Educational change in New Zealand has been a hot topic in 2012. We have faced cutbacks, closures, charter schools and league tables, not to mention the ‘rejuvenation and consolidation’ of Christchurch schools following the 2010/2011 earthquakes. A common reaction has been resistance—from teachers, principals, teacher unions, academics and, in the cases of class sizes and the Christchurch closures and amalgamations, also from parents and boards of trustees.
In many centres, classrooms, schools and tertiary institutions, teachers might respond to top-down change with immediate outrage, deliberate avoidance, partial adoption, major adaptation, sneaky subversion or even quiet revolution. When we trust teachers and educational leaders to make decisions based on their professional judgement, these acts are more likely to be thoughtful and positive rather than negative and detrimental.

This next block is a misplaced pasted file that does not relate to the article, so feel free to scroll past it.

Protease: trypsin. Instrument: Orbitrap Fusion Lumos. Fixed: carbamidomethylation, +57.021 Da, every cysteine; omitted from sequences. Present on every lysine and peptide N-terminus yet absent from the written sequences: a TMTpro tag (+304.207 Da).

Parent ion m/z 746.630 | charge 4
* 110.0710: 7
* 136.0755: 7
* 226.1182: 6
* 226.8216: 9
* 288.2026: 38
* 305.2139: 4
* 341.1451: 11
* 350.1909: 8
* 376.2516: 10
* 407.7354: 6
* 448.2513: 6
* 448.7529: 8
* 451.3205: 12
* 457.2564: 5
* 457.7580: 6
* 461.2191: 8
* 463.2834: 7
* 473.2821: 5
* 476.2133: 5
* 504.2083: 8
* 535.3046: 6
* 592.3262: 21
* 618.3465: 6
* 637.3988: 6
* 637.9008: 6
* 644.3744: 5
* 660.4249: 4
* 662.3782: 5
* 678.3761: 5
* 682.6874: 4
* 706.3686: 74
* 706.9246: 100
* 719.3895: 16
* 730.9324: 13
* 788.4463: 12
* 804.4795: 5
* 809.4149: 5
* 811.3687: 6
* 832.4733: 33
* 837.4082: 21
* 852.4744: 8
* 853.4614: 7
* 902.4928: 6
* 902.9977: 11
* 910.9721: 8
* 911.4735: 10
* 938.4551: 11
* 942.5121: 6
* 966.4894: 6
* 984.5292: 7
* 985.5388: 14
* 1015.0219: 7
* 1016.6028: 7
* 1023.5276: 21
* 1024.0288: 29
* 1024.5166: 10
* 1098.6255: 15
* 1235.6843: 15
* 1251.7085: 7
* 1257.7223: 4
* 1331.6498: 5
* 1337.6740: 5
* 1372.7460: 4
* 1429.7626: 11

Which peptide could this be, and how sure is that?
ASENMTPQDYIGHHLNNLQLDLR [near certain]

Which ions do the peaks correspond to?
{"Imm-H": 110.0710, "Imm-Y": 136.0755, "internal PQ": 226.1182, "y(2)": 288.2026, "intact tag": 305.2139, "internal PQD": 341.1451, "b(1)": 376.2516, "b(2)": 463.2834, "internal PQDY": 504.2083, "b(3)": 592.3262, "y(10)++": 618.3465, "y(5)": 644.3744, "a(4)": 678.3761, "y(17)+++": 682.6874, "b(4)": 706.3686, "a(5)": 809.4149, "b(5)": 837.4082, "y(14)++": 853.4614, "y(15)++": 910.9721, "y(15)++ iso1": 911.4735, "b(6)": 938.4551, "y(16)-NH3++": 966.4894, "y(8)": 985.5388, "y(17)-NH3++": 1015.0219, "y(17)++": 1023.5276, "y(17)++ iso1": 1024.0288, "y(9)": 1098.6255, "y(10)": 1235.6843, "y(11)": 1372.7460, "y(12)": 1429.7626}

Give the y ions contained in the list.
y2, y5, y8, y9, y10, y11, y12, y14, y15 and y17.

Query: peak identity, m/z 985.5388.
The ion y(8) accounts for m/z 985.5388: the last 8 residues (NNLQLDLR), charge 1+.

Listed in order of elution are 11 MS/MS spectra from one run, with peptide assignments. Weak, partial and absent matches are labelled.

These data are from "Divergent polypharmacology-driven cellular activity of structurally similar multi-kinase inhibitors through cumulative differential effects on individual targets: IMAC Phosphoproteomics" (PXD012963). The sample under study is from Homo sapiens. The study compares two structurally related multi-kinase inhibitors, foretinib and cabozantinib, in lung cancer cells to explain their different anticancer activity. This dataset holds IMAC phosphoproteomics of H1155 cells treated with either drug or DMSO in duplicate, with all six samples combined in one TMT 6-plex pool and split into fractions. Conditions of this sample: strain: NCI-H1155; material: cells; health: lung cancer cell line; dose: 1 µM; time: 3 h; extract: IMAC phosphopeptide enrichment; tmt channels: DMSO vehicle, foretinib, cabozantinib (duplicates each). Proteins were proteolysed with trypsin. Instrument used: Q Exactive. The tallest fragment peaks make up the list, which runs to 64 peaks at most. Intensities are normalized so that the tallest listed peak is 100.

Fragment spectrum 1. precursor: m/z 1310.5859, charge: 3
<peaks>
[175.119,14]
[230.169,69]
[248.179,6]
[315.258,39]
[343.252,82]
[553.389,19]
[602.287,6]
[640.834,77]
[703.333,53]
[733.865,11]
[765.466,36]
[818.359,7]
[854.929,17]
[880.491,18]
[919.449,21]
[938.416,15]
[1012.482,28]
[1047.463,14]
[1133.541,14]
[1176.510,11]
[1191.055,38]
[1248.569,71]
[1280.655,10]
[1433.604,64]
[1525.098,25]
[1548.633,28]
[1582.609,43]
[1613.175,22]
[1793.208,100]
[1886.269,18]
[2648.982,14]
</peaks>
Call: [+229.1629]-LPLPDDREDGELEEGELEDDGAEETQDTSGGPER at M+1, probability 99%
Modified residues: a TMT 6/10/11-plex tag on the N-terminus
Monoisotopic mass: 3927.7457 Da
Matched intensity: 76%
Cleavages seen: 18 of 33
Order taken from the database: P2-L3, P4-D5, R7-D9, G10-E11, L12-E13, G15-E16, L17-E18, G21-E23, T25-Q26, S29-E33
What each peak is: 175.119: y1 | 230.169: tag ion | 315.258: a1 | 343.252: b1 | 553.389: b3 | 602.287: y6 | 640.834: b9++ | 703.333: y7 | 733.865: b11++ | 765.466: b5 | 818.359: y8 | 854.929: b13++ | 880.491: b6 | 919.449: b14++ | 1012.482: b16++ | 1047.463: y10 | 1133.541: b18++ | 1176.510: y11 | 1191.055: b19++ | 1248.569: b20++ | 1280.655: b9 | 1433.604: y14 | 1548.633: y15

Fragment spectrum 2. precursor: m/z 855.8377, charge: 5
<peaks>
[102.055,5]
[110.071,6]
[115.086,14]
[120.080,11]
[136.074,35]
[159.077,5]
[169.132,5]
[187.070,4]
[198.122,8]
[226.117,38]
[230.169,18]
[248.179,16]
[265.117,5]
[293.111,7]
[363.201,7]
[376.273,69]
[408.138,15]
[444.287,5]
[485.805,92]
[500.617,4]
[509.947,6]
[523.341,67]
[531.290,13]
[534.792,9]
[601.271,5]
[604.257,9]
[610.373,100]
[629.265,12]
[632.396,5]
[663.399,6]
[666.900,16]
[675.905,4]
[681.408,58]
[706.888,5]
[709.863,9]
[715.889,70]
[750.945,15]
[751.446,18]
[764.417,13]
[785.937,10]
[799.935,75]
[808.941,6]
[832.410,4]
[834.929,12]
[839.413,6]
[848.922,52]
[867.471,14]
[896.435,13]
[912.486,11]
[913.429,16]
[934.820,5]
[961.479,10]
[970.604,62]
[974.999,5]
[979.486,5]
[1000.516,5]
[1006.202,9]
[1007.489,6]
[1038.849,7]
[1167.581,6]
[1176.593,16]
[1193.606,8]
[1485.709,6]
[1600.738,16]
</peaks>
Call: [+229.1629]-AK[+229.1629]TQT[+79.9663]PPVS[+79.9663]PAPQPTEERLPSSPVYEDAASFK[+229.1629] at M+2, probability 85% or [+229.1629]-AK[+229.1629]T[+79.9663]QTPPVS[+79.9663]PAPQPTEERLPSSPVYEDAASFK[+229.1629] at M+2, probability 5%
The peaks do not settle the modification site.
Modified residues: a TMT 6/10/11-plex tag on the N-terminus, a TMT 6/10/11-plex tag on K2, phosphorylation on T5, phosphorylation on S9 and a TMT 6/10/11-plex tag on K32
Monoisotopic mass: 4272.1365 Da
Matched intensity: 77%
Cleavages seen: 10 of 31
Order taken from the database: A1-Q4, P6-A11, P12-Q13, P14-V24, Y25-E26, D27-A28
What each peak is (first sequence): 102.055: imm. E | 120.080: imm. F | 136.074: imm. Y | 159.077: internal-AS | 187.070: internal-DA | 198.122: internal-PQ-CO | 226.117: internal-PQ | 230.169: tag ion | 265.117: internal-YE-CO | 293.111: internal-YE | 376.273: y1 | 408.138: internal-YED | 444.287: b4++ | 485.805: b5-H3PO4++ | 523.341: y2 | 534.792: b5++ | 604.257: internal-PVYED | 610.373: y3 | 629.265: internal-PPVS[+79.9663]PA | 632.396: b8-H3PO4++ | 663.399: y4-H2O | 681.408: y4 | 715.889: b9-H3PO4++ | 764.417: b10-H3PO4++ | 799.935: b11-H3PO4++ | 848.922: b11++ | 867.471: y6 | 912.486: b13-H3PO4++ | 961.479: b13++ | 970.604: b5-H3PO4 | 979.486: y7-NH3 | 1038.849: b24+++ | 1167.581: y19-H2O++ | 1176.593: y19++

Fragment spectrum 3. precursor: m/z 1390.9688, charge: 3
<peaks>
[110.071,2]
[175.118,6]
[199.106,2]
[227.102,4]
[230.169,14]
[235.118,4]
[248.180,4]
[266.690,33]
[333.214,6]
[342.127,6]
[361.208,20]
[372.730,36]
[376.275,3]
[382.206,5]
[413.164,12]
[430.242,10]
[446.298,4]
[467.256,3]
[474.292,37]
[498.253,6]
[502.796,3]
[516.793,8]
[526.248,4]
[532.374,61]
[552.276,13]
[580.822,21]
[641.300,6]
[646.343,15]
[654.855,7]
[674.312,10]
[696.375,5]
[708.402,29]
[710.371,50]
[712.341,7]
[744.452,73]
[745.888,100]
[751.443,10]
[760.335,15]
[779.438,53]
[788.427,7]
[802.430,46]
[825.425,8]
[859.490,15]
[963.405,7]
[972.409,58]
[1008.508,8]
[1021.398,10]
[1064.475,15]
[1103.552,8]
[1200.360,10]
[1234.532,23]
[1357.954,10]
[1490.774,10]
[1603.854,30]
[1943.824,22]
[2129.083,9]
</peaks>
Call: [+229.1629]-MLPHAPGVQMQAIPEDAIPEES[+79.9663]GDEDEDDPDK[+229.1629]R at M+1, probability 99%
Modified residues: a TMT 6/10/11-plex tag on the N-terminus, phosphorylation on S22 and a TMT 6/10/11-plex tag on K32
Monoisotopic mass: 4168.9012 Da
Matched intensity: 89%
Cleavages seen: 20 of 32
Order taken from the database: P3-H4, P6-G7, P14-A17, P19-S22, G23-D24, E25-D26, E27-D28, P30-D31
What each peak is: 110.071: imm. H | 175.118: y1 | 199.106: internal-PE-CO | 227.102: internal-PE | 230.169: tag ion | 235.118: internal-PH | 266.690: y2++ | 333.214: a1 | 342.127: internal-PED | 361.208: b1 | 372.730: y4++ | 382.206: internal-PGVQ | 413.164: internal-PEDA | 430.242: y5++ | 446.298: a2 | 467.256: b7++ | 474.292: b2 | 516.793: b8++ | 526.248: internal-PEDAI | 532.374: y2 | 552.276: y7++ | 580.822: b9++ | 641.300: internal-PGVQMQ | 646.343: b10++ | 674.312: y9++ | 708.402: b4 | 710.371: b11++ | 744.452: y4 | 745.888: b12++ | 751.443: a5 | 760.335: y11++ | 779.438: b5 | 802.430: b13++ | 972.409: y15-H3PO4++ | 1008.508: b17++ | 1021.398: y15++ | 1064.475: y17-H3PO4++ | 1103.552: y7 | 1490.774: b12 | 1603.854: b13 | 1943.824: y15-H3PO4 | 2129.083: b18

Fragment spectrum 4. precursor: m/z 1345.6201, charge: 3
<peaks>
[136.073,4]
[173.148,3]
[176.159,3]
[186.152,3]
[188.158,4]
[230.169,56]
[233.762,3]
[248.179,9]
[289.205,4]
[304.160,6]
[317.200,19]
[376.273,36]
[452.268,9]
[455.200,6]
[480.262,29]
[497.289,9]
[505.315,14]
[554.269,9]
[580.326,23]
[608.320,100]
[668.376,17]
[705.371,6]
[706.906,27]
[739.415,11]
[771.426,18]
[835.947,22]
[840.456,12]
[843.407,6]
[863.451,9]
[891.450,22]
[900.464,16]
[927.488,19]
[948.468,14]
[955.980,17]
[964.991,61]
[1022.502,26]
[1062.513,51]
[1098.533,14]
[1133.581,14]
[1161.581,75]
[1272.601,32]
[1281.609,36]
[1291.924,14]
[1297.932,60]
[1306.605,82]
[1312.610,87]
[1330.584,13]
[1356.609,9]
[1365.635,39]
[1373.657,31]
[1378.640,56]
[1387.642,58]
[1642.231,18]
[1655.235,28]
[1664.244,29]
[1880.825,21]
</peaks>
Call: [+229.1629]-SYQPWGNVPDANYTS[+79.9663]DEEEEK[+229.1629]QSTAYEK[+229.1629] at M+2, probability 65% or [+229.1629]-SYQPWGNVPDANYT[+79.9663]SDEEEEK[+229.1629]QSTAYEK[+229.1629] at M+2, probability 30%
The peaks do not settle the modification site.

It is these positive acts of thoughtful critique that this issue of Curriculum Matters celebrates. While some authors in this this issue take an overt and deliberate stand against current curricular and educational policy directions, others quietly keep progressive ideals alive through their creative, reflective and innovative practices.